SAN FRANCISCO -- Google is accepting requests from Europeans who want to erase unflattering information from the results produced by the world's dominant search engine.
The demands can be submitted on a Web page Google opened late Thursday in response to a landmark ruling issued two weeks ago by Europe's highest court.
More than 12,000 requests to remove personal data were submitted within the first 24 hours after Google posted the forms, according to the company. At one point Friday, Google was getting 20 requests per minute.
Under the recent court decision, Europeans can now polish their online reputations by petitioning Google and other search engines to remove potentially damaging links to newspaper articles and other websites with embarrassing information about their past activities.
Google now finds itself in the prickly position of having to balance privacy concerns and "the right to be forgotten" against the principles of free expression and "the right to know."
It will also create a divide between how Google generates search results about some people in Europe and the rest of the world. For now at least, Google will only scrub personal information spanning a 32-nation swath in Europe. That means Googling the same person in the United States and dozens of other countries could look much different than it does from Europe.
Although the court ruling applied only to 28 nations in the European Union, Google is extending the "right to be forgotten" to four others -- Iceland, Liechtenstein, Norway and Switzerland. More than 500 million people live in the area affected by Google's potential purge of personal information.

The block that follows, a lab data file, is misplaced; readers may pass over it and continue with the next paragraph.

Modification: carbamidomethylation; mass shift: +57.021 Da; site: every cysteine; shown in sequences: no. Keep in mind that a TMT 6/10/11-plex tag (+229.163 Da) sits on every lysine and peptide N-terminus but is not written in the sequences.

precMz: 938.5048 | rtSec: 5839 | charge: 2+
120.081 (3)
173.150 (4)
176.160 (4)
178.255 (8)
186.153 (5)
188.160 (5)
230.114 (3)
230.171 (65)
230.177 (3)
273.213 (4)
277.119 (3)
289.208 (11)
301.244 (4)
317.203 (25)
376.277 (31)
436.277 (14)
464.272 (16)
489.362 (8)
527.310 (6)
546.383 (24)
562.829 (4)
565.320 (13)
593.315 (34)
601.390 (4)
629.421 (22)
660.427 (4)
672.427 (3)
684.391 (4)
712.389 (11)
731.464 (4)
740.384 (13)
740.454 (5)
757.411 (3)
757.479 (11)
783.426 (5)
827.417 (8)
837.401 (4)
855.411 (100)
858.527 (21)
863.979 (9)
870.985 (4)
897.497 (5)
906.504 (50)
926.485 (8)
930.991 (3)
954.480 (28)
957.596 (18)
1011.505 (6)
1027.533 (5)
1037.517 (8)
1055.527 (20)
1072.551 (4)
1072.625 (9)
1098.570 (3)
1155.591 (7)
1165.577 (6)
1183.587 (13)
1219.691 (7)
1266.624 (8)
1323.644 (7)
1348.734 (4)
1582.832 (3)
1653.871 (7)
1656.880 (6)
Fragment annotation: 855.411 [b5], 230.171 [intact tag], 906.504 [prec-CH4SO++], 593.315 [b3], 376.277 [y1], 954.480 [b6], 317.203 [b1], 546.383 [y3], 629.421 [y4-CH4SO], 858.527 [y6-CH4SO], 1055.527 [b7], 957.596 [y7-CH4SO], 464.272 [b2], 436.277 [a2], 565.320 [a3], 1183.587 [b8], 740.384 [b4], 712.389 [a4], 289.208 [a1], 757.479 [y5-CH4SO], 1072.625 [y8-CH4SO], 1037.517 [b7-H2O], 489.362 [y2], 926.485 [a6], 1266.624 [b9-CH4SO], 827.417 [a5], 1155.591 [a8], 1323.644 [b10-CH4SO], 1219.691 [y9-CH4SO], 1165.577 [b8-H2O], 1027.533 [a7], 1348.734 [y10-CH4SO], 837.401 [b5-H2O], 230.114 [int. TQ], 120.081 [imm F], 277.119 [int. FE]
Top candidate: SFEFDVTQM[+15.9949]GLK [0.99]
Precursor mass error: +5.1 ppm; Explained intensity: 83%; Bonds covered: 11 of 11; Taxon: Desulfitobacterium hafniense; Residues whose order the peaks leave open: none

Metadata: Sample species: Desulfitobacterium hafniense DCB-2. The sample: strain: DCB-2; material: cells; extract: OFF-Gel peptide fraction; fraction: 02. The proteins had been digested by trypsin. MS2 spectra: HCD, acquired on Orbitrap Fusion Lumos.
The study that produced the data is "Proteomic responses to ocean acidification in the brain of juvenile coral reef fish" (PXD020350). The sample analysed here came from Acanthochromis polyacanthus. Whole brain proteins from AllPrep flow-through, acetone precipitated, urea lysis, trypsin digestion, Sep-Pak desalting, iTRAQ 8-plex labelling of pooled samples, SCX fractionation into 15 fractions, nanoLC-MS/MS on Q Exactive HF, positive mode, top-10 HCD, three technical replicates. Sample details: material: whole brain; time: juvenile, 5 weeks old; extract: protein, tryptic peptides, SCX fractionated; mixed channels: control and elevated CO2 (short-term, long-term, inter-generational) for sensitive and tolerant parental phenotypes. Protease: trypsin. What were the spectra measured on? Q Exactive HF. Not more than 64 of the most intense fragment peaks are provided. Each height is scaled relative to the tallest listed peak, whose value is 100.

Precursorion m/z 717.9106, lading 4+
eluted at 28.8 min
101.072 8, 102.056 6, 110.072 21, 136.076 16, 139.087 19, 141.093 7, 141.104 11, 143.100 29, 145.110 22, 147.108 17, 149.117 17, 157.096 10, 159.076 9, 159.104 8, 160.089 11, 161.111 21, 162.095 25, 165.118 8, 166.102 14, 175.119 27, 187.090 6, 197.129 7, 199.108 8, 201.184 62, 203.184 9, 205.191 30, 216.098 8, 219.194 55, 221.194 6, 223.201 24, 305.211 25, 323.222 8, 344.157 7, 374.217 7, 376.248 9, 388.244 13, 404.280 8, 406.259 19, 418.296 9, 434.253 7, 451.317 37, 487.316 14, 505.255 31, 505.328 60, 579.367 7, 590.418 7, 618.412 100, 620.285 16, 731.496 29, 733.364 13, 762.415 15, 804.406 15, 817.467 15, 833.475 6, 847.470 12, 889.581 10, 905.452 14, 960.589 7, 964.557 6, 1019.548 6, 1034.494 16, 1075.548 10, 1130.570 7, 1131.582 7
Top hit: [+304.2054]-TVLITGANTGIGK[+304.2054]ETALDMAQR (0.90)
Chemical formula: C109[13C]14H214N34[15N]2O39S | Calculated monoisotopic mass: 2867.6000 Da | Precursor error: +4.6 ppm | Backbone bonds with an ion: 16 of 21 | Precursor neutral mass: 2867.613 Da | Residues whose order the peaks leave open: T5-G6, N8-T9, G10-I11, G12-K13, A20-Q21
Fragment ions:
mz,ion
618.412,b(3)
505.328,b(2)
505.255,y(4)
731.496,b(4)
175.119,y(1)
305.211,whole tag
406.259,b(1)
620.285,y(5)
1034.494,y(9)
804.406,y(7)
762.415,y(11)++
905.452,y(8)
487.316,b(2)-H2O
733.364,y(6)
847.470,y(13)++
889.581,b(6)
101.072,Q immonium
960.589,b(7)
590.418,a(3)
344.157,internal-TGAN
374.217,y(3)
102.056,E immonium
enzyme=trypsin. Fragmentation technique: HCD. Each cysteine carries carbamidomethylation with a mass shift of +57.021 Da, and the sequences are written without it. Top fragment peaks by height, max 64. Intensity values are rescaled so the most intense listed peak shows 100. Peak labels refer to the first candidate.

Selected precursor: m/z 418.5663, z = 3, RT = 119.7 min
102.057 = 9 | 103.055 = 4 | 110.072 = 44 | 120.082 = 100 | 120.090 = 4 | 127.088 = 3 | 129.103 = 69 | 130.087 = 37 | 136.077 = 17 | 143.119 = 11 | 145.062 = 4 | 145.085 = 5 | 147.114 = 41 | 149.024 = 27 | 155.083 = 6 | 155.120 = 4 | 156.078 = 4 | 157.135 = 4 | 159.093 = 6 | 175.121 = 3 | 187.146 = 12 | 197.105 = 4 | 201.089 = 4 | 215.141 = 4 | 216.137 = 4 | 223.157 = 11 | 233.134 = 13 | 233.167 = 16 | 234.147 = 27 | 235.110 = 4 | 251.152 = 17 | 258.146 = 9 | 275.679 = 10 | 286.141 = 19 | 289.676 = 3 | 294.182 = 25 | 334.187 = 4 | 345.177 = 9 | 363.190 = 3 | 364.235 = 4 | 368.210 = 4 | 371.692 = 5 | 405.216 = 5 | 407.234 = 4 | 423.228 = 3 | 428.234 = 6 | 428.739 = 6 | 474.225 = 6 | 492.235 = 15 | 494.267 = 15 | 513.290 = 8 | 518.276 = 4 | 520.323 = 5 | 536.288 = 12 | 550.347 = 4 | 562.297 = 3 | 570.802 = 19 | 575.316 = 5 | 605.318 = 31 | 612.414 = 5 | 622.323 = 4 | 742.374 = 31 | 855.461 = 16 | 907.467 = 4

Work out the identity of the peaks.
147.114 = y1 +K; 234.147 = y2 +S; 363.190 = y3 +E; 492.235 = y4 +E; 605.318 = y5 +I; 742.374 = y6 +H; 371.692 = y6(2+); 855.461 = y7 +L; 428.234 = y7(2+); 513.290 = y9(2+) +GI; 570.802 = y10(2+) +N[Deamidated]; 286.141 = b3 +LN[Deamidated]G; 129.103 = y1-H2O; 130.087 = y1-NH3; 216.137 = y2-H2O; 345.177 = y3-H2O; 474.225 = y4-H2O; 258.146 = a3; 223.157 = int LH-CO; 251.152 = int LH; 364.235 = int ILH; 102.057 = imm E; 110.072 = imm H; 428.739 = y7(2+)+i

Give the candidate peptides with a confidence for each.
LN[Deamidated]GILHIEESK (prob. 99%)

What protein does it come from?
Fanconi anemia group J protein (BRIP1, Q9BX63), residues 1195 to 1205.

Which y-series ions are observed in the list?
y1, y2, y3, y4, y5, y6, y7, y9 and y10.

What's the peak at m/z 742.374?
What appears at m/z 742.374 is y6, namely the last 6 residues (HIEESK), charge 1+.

It's unclear when the whitewashing will begin. So far, Google has only said it will happen soon. First, though, the Mountain View, Calif., company is trying to establish some guidelines to steer its censorship decisions.
Imposing more limitations on what kind of personal information Google and other search engines can show in Europe has raised fears about the censorship. For instance, politicians might be able to block damaging information from showing up in search results. Other critics of the ruling have warned that even pedophiles might be able to delete past convictions from their results.
Supporters of the European court ruling, though, argue that people should be able to remove some information about youthful indiscretions, financial missteps and arrests that never resulted in convictions.
Google says that whenever it scrubs personal data from its European search results, it will include a notice about some links being omitted, just as it has previously done when laws in countries such as China have required the company to censor data.